Rubella, IgG antibodies
Why this test?
To test immunity to the rubella virus.
To detect infections, including those transferred in the past.
To identify those who have never been exposed to the virus and those who have not been vaccinated.
To make sure that pregnant women (or those who are planning to become pregnant) have enough antibodies against rubella to protect against infection.
In what cases is it prescribed?
When planning or maintaining a pregnancy.
If a check of immunity against rubella is necessary.
When a pregnant woman develops fever and a rash and/or other symptoms of rubella. Since many diseases cause similar symptoms, the doctor should prescribe those tests that will help confirm this particular diagnosis.
If the baby has congenital malformations (hearing loss, cardiovascular disorders, cataracts, diseases of the central nervous system) that may be associated with SVC, or if his mother was diagnosed with rubella during pregnancy.
Because it takes some time for IgG antibodies to rubella to develop after infection, your doctor may order tests again in 2-3 weeks to see if antibodies show up (if they were absent initially) or to assess whether their levels rise or fall over time.
This analysis allows you to detect rubella antibodies in the blood. They are produced in response to virus infection. There are two types of antibodies: IgM and IgG. The production of IgG antibodies takes a little longer than IgM antibodies, but once it occurs, the antibodies remain in the blood for life, protecting the person from re-infection. The presence of IgG antibodies may indicate that you have already had rubella or that the rubella vaccine provides the necessary protection.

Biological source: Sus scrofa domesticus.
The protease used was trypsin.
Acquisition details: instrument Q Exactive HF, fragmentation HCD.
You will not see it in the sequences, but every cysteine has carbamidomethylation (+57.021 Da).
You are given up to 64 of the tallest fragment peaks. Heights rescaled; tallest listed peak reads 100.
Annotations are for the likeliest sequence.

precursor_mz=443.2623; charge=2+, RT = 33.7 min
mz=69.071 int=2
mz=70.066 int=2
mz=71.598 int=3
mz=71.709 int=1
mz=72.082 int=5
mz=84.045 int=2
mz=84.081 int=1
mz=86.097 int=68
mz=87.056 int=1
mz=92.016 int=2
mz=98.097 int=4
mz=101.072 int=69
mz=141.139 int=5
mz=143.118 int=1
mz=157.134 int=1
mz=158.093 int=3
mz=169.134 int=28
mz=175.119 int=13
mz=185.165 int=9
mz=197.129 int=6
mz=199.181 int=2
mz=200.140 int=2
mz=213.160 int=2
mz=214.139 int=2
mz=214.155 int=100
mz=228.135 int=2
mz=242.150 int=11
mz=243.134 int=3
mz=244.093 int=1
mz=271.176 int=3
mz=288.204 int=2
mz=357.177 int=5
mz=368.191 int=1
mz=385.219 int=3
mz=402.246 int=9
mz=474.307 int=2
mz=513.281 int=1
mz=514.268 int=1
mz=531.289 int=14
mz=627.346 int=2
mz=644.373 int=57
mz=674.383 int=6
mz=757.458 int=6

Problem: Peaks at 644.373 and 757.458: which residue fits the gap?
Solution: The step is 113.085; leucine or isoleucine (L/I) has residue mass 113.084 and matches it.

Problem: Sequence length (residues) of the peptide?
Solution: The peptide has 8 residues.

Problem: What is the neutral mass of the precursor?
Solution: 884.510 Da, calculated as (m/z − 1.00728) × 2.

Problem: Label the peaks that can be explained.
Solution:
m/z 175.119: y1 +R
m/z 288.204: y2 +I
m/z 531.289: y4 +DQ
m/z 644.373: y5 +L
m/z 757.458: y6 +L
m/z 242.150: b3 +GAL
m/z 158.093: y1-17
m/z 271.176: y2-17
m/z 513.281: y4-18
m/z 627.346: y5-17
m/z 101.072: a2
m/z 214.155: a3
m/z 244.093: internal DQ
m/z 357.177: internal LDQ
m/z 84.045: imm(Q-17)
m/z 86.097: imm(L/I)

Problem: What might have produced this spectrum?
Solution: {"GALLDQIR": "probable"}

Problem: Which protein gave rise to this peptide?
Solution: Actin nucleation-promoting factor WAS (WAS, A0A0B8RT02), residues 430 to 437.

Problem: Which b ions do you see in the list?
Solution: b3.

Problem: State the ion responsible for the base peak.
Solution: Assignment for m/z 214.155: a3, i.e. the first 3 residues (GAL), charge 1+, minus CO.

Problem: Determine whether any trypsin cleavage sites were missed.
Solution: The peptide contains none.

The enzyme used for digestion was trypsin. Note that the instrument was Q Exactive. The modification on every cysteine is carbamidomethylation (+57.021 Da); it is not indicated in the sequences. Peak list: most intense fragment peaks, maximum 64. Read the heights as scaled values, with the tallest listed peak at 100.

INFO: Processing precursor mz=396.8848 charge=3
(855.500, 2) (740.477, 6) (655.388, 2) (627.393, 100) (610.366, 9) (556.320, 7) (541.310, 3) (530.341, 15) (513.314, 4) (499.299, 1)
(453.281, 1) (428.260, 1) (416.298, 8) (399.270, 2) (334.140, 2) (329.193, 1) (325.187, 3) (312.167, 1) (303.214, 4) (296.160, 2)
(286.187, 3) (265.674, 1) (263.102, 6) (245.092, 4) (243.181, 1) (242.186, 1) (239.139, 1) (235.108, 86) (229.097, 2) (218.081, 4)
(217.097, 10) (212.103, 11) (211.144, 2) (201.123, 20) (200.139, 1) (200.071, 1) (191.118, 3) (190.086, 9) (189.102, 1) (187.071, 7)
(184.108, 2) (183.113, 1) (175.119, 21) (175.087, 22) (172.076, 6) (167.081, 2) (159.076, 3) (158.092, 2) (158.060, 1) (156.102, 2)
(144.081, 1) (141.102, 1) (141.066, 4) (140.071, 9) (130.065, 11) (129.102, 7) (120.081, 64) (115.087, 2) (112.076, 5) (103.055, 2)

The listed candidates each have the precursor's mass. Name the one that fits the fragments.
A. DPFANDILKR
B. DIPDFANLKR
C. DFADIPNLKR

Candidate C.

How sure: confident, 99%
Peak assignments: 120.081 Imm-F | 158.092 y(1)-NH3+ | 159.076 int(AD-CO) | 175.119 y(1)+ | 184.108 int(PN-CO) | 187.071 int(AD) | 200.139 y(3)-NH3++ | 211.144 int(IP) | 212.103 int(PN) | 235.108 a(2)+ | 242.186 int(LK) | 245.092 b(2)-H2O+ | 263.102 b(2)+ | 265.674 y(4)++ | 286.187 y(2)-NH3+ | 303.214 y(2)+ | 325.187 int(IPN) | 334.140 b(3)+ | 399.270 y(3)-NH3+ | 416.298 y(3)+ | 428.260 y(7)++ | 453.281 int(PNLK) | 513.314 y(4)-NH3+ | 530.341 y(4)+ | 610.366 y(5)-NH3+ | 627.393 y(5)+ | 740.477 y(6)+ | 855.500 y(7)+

Rubella is spread through the air and usually presents mildly as a small red rash that appears on the face and neck and then spreads down the trunk and limbs before disappearing after a few days, although symptoms such as fever, increased lymph nodes, runny nose, red eyes and joint pain.
However, in most patients rubella passes within a few days without any special treatment and does not cause further health problems.
The main danger is the contact of a pregnant woman with the rubella virus for the first time during the first trimester of pregnancy - the developing fetus is most vulnerable to rubella at this time. If the virus is transmitted from the mother to the fetus, it can cause miscarriage, stillbirth and/or the development of congenital rubella syndrome (CRS) - a group of serious developmental defects that can cause developmental delay, mental retardation, deafness, cataracts, microcephaly, liver problems and heart defects.